Thursday, June 13, 2013

Damned if you do, damned if you don’t.

Early in my teaching career I learned that no matter what we do, we’re going to be criticized in the media for it.

One year a huge snow storm hit the valley and our district decided to cancel classes because of it.  Headlines read something like “Schools closed, parents left scrambling for daycare upset.

The very next year we had another huge snowstorm, much like the one the year before.  Fearing the backlash they got the year before (my assumption) the district decided to keep the schools open.  This time the headlines read something like “Schools open despite snow, parents upset by dangerous conditions, many keep kids home.

I have no idea how many were the same parents complaining both years, but the fact remains no matter what the decision, there was going to be a hissy-fit.

I remembered this lesson as I was reading the comments on this Facebook post:

This 7th grade student from Canada got in trouble with his school for STOPPING a dispute between two students, one of which pulled out a knife! The school says they don't "condone heroics" and he should have ran to get a teacher! Just another example of what is wrong with the world today. I'm glad he had the courage to act, and stop a situation that could have ended badly. LIKE if you think he did the right thing!  Story and interview here.

All of the comments I read (only about 20) were critical of the school’s actions.  Some were downright furious and a few were just this side of asking for the public lynching of the school’s administration.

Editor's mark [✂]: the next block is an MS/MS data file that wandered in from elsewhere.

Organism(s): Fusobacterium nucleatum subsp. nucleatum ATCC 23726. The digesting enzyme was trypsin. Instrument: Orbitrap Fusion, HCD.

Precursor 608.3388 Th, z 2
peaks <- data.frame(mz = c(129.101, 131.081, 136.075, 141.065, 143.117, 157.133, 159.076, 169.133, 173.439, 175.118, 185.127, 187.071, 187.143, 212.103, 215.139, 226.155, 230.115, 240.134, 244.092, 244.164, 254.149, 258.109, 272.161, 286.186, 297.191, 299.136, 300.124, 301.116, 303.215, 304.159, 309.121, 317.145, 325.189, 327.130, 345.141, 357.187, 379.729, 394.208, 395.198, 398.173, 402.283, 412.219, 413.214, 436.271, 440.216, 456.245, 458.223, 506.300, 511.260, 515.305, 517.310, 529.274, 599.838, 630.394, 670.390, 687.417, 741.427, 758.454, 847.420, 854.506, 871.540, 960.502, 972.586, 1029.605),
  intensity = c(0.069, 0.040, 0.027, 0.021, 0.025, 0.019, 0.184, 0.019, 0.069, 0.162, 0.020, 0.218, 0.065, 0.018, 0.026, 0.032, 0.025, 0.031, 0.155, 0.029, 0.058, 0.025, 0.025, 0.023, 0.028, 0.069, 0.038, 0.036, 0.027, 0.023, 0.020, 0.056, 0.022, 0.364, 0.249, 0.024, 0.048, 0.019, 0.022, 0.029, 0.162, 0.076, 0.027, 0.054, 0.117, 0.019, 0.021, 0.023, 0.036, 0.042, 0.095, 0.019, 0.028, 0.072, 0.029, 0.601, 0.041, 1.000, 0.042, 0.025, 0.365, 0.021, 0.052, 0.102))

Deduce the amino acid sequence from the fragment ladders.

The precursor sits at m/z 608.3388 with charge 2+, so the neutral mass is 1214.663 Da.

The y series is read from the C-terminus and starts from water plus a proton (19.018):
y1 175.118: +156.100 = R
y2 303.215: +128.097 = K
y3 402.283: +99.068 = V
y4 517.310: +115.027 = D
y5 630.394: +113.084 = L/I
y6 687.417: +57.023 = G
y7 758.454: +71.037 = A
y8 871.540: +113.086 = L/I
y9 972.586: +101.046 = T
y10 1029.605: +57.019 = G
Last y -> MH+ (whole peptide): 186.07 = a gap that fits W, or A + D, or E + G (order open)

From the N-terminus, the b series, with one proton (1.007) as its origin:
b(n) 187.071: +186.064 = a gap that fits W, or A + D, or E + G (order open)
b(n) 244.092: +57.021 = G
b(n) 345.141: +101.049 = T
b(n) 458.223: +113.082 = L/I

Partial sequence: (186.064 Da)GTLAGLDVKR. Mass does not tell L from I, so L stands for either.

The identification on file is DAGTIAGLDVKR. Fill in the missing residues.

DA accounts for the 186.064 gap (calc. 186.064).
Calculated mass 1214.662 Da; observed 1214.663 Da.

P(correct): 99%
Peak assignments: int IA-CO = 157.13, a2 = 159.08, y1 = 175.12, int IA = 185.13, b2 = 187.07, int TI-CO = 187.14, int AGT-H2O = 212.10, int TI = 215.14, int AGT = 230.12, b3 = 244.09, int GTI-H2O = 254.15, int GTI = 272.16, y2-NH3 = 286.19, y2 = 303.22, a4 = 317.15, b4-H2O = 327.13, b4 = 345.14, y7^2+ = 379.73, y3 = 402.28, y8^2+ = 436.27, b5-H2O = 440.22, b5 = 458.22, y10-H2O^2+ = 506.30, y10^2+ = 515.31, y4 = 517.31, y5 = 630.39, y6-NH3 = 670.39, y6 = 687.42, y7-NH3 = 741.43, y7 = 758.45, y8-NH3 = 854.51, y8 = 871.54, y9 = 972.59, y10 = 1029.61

I’m not saying the kid should be punished for what he did, frankly it would be nice if more kids would stand up against bullies.  And according to the article, anyone who works in a school would realize he wasn’t actually punished.  He wasn’t suspended, issued a detention or even written up for it.

He was called down to the office to answer questions about the incident and reminded that he put himself in a dangerous situation which was against school policy.  Questioning and reminding go on in a school every day, not too many students would consider either a punishment. 

What really annoys me is that these people refuse to look at it from the school’s point of view.  The kid put himself in the middle of a knife fight.  How many of these people bitching and moaning, the parents included, would be even more upset if this kid had got himself stabbed?  “The school should have done something to protect him?” “He should have known to just go get a teacher.”  I would bet a full month’s paycheck that someone would come out with “They should tell the kids not to put themselves in a dangerous situation.”

Damned if you do, damned if you don’t.  My job became a lot less stressful when I finally came to terms with that.


Lisa Shafer said...

Oh, so true!
The boy who shot himself at a school in our district this year: the media's trying to make it the SCHOOL'S fault because the kid had gotten suspended earlier. I'm sorry the boy made the wrong decision, but it was not the school's fault he overreacted to a consequence of some other action he'd performed.
This is also why I don't think it's a good idea for teachers to have guns in school. If they used them to defend someone, they'd be in trouble for using guns in students' presence or for something like "inciting the assailant towards more violence." If they had a gun and chose not to use it, then they'd become nearly criminal for not doing this, that, or the other. It would be impossible to do the right thing, either way.

Max Sartin said...

Oh yea, that one infuriates me. What about the parents? The kid gets suspended from school for bullying and somehow gets hold of his parent's gun. How is that the school's fault?
Good points on the teachers with guns, I'd never considered the no-win situation that puts them in. Don't react - shoulda reacted. react - just made things worse. Guess I'll stop bringing my gun to work now. (Just kidding, I don't even own one.)